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DollarDollar (Semtech)  
From the definition of source code, the MAX_RX_WINDOW is 3000ms, it means that if detected a preamble during Rx1 window or Rx2 window, the max receiving duration is 3000ms? If the data packet exceed 3000ms, then the data can't be received? That's right? 
But, after tx completed, we set the Rx1 windower timer and Rx2 window timer simultaneously. So, if end-device detected the preamble during the Rx1 window and start to receive data, but the data packet duration over 1s. Then, after 1s from the beginning of RECEIVE_DELAY1, the receiving status will be abort and enter the Rx2 window timer event. So, even if end-device has been detected the preamble during Rx1 window, but as the data packet duration over 1s, and the RECEIVE_DELAY2 is 1s later after RECEIVE_DELAY1. Thus, end-device can't receive data packet correctly during the first receive window. 
So, if the end-device wants to receive data completely during Rx1 window, the time on air should not be exceed 1s? That's right?
But if time on air not exceed 3s, it's will be ok in the Rx2 window, that's right?
Best Answer chosen by Dollar (Semtech) 
GregoryGregory (Semtech Corporation) 
Your question is in two parts:

"it means that if detected a preamble during Rx1 window or Rx2 window, the max receiving duration is 3000ms"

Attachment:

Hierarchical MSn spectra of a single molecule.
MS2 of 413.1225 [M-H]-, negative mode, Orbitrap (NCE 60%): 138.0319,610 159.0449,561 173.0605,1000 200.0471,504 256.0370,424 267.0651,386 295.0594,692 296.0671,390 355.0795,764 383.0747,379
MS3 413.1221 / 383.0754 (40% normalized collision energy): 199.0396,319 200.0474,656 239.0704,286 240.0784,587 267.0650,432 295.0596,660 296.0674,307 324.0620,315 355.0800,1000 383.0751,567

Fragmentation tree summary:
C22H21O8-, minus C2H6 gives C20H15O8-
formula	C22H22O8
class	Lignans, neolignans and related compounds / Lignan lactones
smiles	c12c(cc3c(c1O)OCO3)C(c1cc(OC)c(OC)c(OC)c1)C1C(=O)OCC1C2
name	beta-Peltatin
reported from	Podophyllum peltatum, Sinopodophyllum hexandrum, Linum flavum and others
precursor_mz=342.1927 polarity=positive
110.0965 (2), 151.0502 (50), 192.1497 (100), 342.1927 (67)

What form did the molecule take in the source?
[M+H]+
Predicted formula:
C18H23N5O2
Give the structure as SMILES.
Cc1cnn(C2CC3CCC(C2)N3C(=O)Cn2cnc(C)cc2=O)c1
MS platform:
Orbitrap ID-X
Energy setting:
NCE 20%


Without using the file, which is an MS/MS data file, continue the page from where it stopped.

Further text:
Yes, this is correct. In the LoRaWAN stack, the packet time will never exceed 3 seconds in TX or Rx. 
On the node side, this is ensured by the function "ValidatePayloadLength (...)" which verify the amount of data to be transmitted compared to the data rate. 
If the frame is longer than the predefined length, the LORAMAC_STATUS_LENGTH_ERROR status will be returned.
On the GW side, the same kind of mechanism is used so that the time on air of any given packet over the network will never attain the 3 seconds.

"So, if the end-device wants to receive data completely during Rx1 window, the time on air should not be exceed 1s"

No, the limitation is at 3 seconds. 
After a Tx, the timer event "OnRxWindow1TimerEvent( )" will occur precisely after 1 second and the radio will go into Rx mode.
After 2 seconds, the timer event "OnRxWindow2TimerEvent( )" will occur and will lead to the configuration of the radio for the second reception window in the function "RxWindowSetup()".
However, before changing the radio, the code checks the radio status with the call to Radio.GetStatus( ) 
At this stage, or the radio is in "RF_IDLE" state and the code will configure the radio and go into Rx mode. 
Or the radio is in another state (meaning the radio is already busy) and the code will simply drop the command until the next irq from the radio.
DollarDollar (Semtech)  
For Class C device, we set RxWindowTimer1 of RxWindow1Delay after Tx done. If RxWindow1Delay was expired, then jump to OnRxWindow1TimerEvent() to set Class C device as
singl receive mode for time of symbTimeout to detect preamble in Rx1 window. We assume that the Class C detected the preamble in Rx1 window, but the data packet time
on air over 3s. After 3s, then jump to the SX1276OnTimeoutIrq() in SX1276.c, and call RadioEvents->TxTimeout( ), as it's the function of OnRadioRxTimeout() in